Ancient book inspires classic animation of ‘The Secret of Kells’
As advances in technology allow for ever more realism in animated features, the artists behind “The Secret of Kells” -- the little-known Irish film that caught even insiders by surprise when it edged out the likes of “Ponyo” and “Cloudy With a Chance of Meatballs” for an Oscar nomination -- turned instead to the intricacies and grace of an ancient text to celebrate the curves and angles of traditional hand-drawn animation.
Using the scrollwork designs and microscopic detailing of the Book of Kells, an illuminated manuscript of the Four Gospels likely dating to the early 8th century, “The Secret of Kells,” which opens in L.A. on Friday, evokes the feel of Celtic tradition and a culture long past.
The idea for the film began incubating more than a decade ago when director/co-writer Tomm Moore was a student at Ballyfermot College in Dublin. “Richard Williams’ ‘The Thief and the Cobbler’ was a big inspiration, as were Genndy Tartakovsky’s TV programs and Disney’s ‘Mulan,’ ” Moore says. “We wanted to do something comparable with Irish art. A lot of Celtic design came from the Book of Kells, so we thought that was a good starting point.”
The film is set in the 8th century, when Viking raiders threatened to extinguish Irish monastic civilization. His parents killed in one such raid, 12-year-old novice Brendan lives within the walled monastery of Kells under the stern guardianship of his uncle, Abbot Cellach. When Brother Aidan arrives with the wondrously beautiful but unfinished book, Brendan realizes he wants to become an illuminator and help complete the manuscript that will be “a beacon in these dark times of the Northmen,” despite his uncle’s opposition.
“For a lot of us, Brendan is the kind of kid we were,” Moore says. “When you’re a kid trying to be an artist, you usually come up against the disapproval of your guardians.”
Defying the abbot’s orders, Brendan searches for the materials needed to make ink in the surrounding woods, where he meets Aisling, a silver-haired fairy who orders him out of “her” forest.
“A lot of the Christian stories from this time were very obviously adapted from earlier fairy tales,” Moore says. “Aisling became everyone’s favorite character because she represents that whole pantheon of fairy tales and pagan gods. We toyed with the idea of her becoming a love interest but it was more fun to make her a sort of pesky little sister.”
Brendan and Aisling are brought together by Brother Aidan’s cat, Pangur Ban. Its unusual name and the film’s central metaphor come from a poem by an 8th century monk, describing the nights he spends studying while his cat hunts mice. It concludes, “Practice every day has made / Pangur perfect in his trade; / I get wisdom day and night / Turning darkness into light.”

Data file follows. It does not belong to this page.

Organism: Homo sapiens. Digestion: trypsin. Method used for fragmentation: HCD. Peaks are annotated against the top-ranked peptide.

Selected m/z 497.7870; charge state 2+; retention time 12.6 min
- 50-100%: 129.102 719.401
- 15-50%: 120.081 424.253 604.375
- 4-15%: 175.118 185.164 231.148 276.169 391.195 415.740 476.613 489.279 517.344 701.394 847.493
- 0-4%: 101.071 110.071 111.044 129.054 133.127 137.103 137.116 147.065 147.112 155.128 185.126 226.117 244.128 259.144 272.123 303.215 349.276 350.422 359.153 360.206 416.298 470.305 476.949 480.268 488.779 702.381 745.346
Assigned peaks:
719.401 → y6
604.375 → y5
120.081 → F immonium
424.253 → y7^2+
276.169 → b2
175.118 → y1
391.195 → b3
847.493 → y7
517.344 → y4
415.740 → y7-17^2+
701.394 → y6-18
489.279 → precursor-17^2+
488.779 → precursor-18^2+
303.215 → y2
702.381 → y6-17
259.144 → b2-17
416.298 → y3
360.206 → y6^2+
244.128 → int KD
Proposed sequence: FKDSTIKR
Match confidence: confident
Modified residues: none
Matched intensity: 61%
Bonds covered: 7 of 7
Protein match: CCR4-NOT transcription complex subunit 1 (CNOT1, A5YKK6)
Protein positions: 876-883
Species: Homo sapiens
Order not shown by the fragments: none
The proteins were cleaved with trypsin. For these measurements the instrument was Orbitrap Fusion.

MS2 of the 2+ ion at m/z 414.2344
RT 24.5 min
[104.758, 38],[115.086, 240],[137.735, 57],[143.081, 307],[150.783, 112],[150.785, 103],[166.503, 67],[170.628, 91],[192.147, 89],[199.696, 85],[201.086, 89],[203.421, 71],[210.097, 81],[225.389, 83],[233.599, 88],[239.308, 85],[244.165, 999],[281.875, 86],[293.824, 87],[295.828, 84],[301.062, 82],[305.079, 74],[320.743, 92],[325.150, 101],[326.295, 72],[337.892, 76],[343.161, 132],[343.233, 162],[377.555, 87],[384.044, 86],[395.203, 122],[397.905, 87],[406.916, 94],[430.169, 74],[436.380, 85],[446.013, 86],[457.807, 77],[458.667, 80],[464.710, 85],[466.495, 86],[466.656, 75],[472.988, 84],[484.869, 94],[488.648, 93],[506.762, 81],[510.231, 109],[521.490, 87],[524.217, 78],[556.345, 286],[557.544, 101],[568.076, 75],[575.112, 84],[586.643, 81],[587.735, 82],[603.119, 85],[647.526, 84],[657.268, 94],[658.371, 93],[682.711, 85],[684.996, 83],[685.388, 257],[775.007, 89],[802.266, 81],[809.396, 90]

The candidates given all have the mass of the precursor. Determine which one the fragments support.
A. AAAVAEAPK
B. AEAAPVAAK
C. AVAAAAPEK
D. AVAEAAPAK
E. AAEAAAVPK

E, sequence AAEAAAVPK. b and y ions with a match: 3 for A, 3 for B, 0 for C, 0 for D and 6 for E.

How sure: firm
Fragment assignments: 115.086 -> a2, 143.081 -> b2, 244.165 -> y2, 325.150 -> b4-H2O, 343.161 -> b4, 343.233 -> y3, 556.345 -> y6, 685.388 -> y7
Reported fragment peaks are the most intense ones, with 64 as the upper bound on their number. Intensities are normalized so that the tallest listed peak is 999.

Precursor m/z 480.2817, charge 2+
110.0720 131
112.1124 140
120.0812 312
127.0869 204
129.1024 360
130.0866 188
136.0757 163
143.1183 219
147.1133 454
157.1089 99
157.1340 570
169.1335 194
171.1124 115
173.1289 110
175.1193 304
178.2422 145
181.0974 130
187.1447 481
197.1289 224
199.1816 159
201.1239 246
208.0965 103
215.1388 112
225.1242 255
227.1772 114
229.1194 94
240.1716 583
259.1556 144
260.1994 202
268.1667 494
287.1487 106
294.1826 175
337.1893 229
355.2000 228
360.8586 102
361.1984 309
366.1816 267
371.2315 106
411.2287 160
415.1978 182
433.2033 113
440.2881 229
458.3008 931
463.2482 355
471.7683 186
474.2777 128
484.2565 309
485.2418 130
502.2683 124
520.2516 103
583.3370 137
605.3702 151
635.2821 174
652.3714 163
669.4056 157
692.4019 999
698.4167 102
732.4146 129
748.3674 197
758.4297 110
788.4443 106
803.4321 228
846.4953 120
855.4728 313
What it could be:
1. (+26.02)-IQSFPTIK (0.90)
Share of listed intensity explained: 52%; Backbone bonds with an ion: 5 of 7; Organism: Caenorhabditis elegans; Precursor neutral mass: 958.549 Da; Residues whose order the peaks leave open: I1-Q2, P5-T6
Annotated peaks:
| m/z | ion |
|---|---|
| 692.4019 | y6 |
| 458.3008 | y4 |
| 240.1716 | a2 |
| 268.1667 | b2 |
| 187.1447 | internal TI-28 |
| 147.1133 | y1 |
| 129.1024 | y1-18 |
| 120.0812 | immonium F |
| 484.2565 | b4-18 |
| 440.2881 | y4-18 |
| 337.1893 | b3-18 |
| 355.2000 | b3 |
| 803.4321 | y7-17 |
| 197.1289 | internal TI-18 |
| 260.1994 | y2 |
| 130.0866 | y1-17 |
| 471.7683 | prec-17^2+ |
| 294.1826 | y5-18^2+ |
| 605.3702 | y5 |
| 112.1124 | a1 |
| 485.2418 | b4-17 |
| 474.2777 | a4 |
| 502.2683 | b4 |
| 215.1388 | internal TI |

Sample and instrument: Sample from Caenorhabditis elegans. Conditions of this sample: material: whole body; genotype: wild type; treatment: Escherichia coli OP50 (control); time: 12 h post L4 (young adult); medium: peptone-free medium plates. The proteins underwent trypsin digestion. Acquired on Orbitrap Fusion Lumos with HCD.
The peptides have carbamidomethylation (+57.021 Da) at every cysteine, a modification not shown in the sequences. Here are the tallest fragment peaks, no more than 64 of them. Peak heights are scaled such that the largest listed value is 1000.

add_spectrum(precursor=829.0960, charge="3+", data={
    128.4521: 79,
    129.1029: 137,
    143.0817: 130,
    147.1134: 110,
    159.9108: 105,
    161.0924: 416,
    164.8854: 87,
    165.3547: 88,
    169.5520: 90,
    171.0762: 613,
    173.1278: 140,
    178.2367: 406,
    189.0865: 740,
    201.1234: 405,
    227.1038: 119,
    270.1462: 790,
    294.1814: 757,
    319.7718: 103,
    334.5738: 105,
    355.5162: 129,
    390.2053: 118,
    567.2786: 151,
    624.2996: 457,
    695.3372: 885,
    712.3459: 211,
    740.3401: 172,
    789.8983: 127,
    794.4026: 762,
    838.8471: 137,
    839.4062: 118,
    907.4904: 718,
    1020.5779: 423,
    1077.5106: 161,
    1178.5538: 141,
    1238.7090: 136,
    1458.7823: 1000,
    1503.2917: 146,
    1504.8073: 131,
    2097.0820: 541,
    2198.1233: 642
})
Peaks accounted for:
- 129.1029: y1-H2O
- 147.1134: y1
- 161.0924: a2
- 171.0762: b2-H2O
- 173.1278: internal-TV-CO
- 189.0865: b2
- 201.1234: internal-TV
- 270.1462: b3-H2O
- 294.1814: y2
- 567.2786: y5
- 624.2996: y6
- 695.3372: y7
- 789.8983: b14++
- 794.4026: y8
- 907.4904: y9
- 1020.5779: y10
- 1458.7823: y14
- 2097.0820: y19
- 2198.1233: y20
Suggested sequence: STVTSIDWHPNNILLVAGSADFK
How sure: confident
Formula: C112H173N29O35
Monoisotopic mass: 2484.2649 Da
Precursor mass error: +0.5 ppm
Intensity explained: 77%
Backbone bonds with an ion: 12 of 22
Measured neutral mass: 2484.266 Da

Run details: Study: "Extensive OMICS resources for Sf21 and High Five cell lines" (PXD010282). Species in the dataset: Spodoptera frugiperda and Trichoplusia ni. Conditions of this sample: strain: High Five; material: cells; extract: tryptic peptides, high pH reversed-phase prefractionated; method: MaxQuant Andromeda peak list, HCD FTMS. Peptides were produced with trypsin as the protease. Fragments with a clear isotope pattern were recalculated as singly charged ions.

When Brendan fights the pagan god Crom Cruach, he steals the serpentine monster’s eye. Using it as a lens, Brendan is able to create intricate and dazzling images in the book. “There’s a story about St. Patrick defeating Crom -- it seems to be the source for St. Patrick driving the snakes out of Ireland,” Moore adds. “Prior to St. Patrick, Crom was defeated by the sun god, Lugh. So, in the pagan myth and the Christian parallel, we had the theme of turning darkness into light, as in the line from the poem. We decided to make Crom a snake who symbolizes Brendan’s fears: When Brendan steals Crom’s eye, he blinds his fear of becoming an artist.”
Art director Ross Stewart adapted the intricate style of the Book of Kells for the backgrounds. The woods where Brendan meets Aisling feel like an ancient forest, but the trees form complex spirals and knotted designs. The tendrils of mist, Aisling’s hair, the branches of the oaks and Pangur Ban’s tail all echo the same graceful curves. The resulting look is more stylized than any animated film American audiences have seen since Disney’s “Sleeping Beauty” in 1959.
But Moore realized it would be a mistake to use the same intricate style for the character designs. Detailed figures are hard to draw, and would get lost in the lush forest. “Having all that patterning and detail on each figure would just be crazy,” he says. “The characters could be simple but make complicated, pattern-like shapes when they’re grouped together. The individual characters are quite simple -- but they still have a medieval feel.”
Tartakovsky’s “Samurai Jack” showed that stylized characters should move in equally stylized ways. A character comprising flat, angular shapes, like Jack or Brendan, can’t move the way a rounded Disney figure does. Moore and his key group of artists worked out ways for Brendan, Aisling and Pangur Ban to move that harmonized with the film’s striking look.
Pete Docter, director of the Oscar-winning “Up,” notes that “ ‘Kells’ disproves the old dictum that the audience needs realism to connect with the characters.” He also says the film has much to teach others. “The Celtic designs work organically with the story being told. The film is a lesson in how graphic arts can influence film and introduce something new that couldn’t be done in any medium but animation.”
Moore’s next feature, “The Song of the Sea,” will focus on the last Silkie -- a little girl who can be both a human and a seal -- who serves as a bridge between modern Ireland and the fairy world.
Surely, after his Oscar nomination, studios and distributors are swarming to partner up on it?
“I’ve got enough money to make the storyboard,” Moore says. And after that “we’ll be putting in applications to the Irish Film Board and so on. We missed the deadline in February because we were in L.A. doing stuff for the Oscars -- a very happy interruption -- but we hope to go into production on ‘Song’ ” this year.”